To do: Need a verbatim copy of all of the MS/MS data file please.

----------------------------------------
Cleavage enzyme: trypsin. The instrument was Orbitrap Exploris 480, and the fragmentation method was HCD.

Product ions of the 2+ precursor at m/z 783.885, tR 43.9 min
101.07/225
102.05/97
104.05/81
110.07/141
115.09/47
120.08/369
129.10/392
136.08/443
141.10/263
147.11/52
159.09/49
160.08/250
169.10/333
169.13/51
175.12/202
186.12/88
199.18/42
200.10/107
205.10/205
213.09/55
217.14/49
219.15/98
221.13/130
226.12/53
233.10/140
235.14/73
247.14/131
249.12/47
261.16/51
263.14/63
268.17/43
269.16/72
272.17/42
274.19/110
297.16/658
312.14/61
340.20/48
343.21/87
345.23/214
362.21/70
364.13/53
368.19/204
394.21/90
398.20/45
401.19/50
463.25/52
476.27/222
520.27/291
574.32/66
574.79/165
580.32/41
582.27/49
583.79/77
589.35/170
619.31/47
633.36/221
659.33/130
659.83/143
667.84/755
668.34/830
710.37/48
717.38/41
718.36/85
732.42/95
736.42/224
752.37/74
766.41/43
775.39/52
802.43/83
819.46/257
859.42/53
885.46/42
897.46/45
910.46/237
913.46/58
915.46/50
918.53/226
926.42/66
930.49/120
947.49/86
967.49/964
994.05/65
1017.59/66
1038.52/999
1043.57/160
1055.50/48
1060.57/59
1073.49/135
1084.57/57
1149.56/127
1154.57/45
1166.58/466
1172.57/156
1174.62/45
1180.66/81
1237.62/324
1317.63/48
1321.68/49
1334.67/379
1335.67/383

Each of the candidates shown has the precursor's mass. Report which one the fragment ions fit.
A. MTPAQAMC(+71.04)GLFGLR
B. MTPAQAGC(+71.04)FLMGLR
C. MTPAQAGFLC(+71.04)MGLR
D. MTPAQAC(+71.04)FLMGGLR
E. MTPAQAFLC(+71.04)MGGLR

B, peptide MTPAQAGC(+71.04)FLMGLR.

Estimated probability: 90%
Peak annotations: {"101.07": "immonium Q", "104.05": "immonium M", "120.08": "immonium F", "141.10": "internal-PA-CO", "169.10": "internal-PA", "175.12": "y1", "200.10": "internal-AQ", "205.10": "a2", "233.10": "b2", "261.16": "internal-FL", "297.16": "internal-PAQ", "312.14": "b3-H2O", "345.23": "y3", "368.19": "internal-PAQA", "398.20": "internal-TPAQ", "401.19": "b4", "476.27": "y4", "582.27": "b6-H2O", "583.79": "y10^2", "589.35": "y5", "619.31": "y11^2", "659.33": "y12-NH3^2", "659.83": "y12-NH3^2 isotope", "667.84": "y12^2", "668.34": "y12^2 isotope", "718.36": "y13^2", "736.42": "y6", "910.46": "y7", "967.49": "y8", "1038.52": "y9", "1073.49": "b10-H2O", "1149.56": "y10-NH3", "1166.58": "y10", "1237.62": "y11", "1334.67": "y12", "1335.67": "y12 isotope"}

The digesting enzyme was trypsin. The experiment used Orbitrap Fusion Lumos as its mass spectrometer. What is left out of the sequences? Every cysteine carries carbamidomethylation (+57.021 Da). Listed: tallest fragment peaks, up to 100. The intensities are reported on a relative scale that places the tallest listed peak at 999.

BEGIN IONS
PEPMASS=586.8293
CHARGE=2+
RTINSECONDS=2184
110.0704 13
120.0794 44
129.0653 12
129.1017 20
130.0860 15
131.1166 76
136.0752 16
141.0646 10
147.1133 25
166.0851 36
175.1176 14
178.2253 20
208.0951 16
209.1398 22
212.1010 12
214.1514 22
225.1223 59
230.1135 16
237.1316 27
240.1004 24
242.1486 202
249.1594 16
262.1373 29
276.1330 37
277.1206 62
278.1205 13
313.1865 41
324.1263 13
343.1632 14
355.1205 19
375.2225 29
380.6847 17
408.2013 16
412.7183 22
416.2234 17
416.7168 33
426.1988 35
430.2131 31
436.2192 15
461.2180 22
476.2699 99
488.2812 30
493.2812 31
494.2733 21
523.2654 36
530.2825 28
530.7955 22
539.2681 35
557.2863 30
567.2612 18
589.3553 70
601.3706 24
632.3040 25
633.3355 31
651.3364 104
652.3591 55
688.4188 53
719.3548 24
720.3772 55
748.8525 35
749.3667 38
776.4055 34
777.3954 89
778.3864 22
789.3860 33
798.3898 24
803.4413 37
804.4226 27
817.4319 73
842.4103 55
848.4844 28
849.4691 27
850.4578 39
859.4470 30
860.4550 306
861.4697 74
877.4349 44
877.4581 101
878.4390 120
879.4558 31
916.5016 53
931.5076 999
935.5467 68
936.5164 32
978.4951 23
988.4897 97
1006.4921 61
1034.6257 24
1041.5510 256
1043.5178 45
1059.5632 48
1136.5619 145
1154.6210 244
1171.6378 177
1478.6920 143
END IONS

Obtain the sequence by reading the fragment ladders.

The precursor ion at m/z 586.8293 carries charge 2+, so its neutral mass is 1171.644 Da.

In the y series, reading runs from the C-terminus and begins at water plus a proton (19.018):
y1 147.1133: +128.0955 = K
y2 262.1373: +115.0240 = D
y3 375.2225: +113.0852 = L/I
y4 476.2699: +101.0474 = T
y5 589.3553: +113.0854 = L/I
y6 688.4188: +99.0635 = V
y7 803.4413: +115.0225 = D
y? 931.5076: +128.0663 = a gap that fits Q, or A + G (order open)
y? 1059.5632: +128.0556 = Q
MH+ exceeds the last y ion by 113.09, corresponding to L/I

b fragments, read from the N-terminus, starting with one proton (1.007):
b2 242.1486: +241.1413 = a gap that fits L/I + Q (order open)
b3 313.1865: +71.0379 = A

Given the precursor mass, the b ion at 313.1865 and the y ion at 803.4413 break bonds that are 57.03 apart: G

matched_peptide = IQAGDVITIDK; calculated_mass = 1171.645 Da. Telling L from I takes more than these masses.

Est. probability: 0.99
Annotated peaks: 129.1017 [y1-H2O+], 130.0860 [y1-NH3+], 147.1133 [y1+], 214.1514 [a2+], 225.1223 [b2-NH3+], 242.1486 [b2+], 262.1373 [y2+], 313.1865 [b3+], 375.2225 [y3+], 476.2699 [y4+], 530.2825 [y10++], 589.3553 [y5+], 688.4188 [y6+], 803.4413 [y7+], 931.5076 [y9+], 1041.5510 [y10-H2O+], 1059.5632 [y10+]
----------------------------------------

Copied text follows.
Cleavage enzyme: trypsin. The instrument was Orbitrap Exploris 480, and the fragmentation method was HCD.

Product ions of the 2+ precursor at m/z 783.885, tR 43.9 min
101.07/225
102.05/97
104.05/81
110.07/141
115.09/47
120.08/369
129.10/392
136.08/443
141.10/263
147.11/52
159.09/49
160.08/250
169.10/333
169.13/51
175.12/202
186.12/88
199.18/42
200.10/107
205.10/205
213.09/55
217.14/49
219.15/98
221.13/130
226.12/53
233.10/140
235.14/73
247.14/131
249.12/47
261.16/51
263.14/63
268.17/43
269.16/72
272.17/42
274.19/110
297.16/658
312.14/61
340.20/48
343.21/87
345.23/214
362.21/70
364.13/53
368.19/204
394.21/90
398.20/45
401.19/50
463.25/52
476.27/222
520.27/291
574.32/66
574.79/165
580.32/41
582.27/49
583.79/77
589.35/170
619.31/47
633.36/221
659.33/130
659.83/143
667.84/755
668.34/830
710.37/48
717.38/41
718.36/85
732.42/95
736.42/224
752.37/74
766.41/43
775.39/52
802.43/83
819.46/257
859.42/53
885.46/42
897.46/45
910.46/237
913.46/58
915.46/50
918.53/226
926.42/66
930.49/120
947.49/86
967.49/964
994.05/65
1017.59/66
1038.52/999
1043.57/160
1055.50/48
1060.57/59
1073.49/135
1084.57/57
1149.56/127
1154.57/45
1166.58/466
1172.57/156
1174.62/45
1180.66/81
1237.62/324
1317.63/48
1321.68/49
1334.67/379
1335.67/383

Each of the candidates shown has the precursor's mass. Report which one the fragment ions fit.
A. MTPAQAMC(+71.04)GLFGLR
B. MTPAQAGC(+71.04)FLMGLR
C. MTPAQAGFLC(+71.04)MGLR
D. MTPAQAC(+71.04)FLMGGLR
E. MTPAQAFLC(+71.04)MGGLR

B, peptide MTPAQAGC(+71.04)FLMGLR.

Estimated probability: 90%
Peak annotations: {"101.07": "immonium Q", "104.05": "immonium M", "120.08": "immonium F", "141.10": "internal-PA-CO", "169.10": "internal-PA", "175.12": "y1", "200.10": "internal-AQ", "205.10": "a2", "233.10": "b2", "261.16": "internal-FL", "297.16": "internal-PAQ", "312.14": "b3-H2O", "345.23": "y3", "368.19": "internal-PAQA", "398.20": "internal-TPAQ", "401.19": "b4", "476.27": "y4", "582.27": "b6-H2O", "583.79": "y10^2", "589.35": "y5", "619.31": "y11^2", "659.33": "y12-NH3^2", "659.83": "y12-NH3^2 isotope", "667.84": "y12^2", "668.34": "y12^2 isotope", "718.36": "y13^2", "736.42": "y6", "910.46": "y7", "967.49": "y8", "1038.52": "y9", "1073.49": "b10-H2O", "1149.56": "y10-NH3", "1166.58": "y10", "1237.62": "y11", "1334.67": "y12", "1335.67": "y12 isotope"}

The digesting enzyme was trypsin. The experiment used Orbitrap Fusion Lumos as its mass spectrometer. What is left out of the sequences? Every cysteine carries carbamidomethylation (+57.021 Da). Listed: tallest fragment peaks, up to 100. The intensities are reported on a relative scale that places the tallest listed peak at 999.

BEGIN IONS
PEPMASS=586.8293
CHARGE=2+
RTINSECONDS=2184
110.0704 13
120.0794 44
129.0653 12
129.1017 20
130.0860 15
131.1166 76
136.0752 16
141.0646 10
147.1133 25
166.0851 36
175.1176 14
178.2253 20
208.0951 16
209.1398 22
212.1010 12
214.1514 22
225.1223 59
230.1135 16
237.1316 27
240.1004 24
242.1486 202
249.1594 16
262.1373 29
276.1330 37
277.1206 62
278.1205 13
313.1865 41
324.1263 13
343.1632 14
355.1205 19
375.2225 29
380.6847 17
408.2013 16
412.7183 22
416.2234 17
416.7168 33
426.1988 35
430.2131 31
436.2192 15
461.2180 22
476.2699 99
488.2812 30
493.2812 31
494.2733 21
523.2654 36
530.2825 28
530.7955 22
539.2681 35
557.2863 30
567.2612 18
589.3553 70
601.3706 24
632.3040 25
633.3355 31
651.3364 104
652.3591 55
688.4188 53
719.3548 24
720.3772 55
748.8525 35
749.3667 38
776.4055 34
777.3954 89
778.3864 22
789.3860 33
798.3898 24
803.4413 37
804.4226 27
817.4319 73
842.4103 55
848.4844 28
849.4691 27
850.4578 39
859.4470 30
860.4550 306
861.4697 74
877.4349 44
877.4581 101
878.4390 120
879.4558 31
916.5016 53
931.5076 999
935.5467 68
936.5164 32
978.4951 23
988.4897 97
1006.4921 61
1034.6257 24
1041.5510 256
1043.5178 45
1059.5632 48
1136.5619 145
1154.6210 244
1171.6378 177
1478.6920 143
END IONS

Obtain the sequence by reading the fragment ladders.

The precursor ion at m/z 586.8293 carries charge 2+, so its neutral mass is 1171.644 Da.

In the y series, reading runs from the C-terminus and begins at water plus a proton (19.018):
y1 147.1133: +128.0955 = K
y2 262.1373: +115.0240 = D
y3 375.2225: +113.0852 = L/I
y4 476.2699: +101.0474 = T
y5 589.3553: +113.0854 = L/I
y6 688.4188: +99.0635 = V
y7 803.4413: +115.0225 = D
y? 931.5076: +128.0663 = a gap that fits Q, or A + G (order open)
y? 1059.5632: +128.0556 = Q
MH+ exceeds the last y ion by 113.09, corresponding to L/I

b fragments, read from the N-terminus, starting with one proton (1.007):
b2 242.1486: +241.1413 = a gap that fits L/I + Q (order open)
b3 313.1865: +71.0379 = A

Given the precursor mass, the b ion at 313.1865 and the y ion at 803.4413 break bonds that are 57.03 apart: G

matched_peptide = IQAGDVITIDK; calculated_mass = 1171.645 Da. Telling L from I takes more than these masses.

Est. probability: 0.99
Annotated peaks: 129.1017 [y1-H2O+], 130.0860 [y1-NH3+], 147.1133 [y1+], 214.1514 [a2+], 225.1223 [b2-NH3+], 242.1486 [b2+], 262.1373 [y2+], 313.1865 [b3+], 375.2225 [y3+], 476.2699 [y4+], 530.2825 [y10++], 589.3553 [y5+], 688.4188 [y6+], 803.4413 [y7+], 931.5076 [y9+], 1041.5510 [y10-H2O+], 1059.5632 [y10+]